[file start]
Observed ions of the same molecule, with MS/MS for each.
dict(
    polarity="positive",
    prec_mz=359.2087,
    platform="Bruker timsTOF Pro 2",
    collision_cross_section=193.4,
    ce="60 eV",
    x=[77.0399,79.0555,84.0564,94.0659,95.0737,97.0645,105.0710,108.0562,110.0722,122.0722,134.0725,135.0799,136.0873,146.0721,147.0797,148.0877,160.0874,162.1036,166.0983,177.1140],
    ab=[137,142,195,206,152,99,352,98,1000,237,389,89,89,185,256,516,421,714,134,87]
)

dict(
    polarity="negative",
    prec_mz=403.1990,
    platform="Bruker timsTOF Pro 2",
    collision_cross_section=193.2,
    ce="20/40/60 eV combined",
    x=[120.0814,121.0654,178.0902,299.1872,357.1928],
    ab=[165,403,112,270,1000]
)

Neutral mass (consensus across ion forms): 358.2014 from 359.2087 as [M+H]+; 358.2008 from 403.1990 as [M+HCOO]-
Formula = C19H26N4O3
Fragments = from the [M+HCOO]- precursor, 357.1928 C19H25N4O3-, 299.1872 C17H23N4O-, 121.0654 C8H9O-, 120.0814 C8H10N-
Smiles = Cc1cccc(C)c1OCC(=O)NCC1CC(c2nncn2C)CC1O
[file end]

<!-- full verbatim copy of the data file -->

Observed ions of the same molecule, with MS/MS for each.
dict(
    polarity="positive",
    prec_mz=359.2087,
    platform="Bruker timsTOF Pro 2",
    collision_cross_section=193.4,
    ce="60 eV",
    x=[77.0399,79.0555,84.0564,94.0659,95.0737,97.0645,105.0710,108.0562,110.0722,122.0722,134.0725,135.0799,136.0873,146.0721,147.0797,148.0877,160.0874,162.1036,166.0983,177.1140],
    ab=[137,142,195,206,152,99,352,98,1000,237,389,89,89,185,256,516,421,714,134,87]
)

dict(
    polarity="negative",
    prec_mz=403.1990,
    platform="Bruker timsTOF Pro 2",
    collision_cross_section=193.2,
    ce="20/40/60 eV combined",
    x=[120.0814,121.0654,178.0902,299.1872,357.1928],
    ab=[165,403,112,270,1000]
)

Neutral mass (consensus across ion forms): 358.2014 from 359.2087 as [M+H]+; 358.2008 from 403.1990 as [M+HCOO]-
Formula = C19H26N4O3
Fragments = from the [M+HCOO]- precursor, 357.1928 C19H25N4O3-, 299.1872 C17H23N4O-, 121.0654 C8H9O-, 120.0814 C8H10N-
Smiles = Cc1cccc(C)c1OCC(=O)NCC1CC(c2nncn2C)CC1O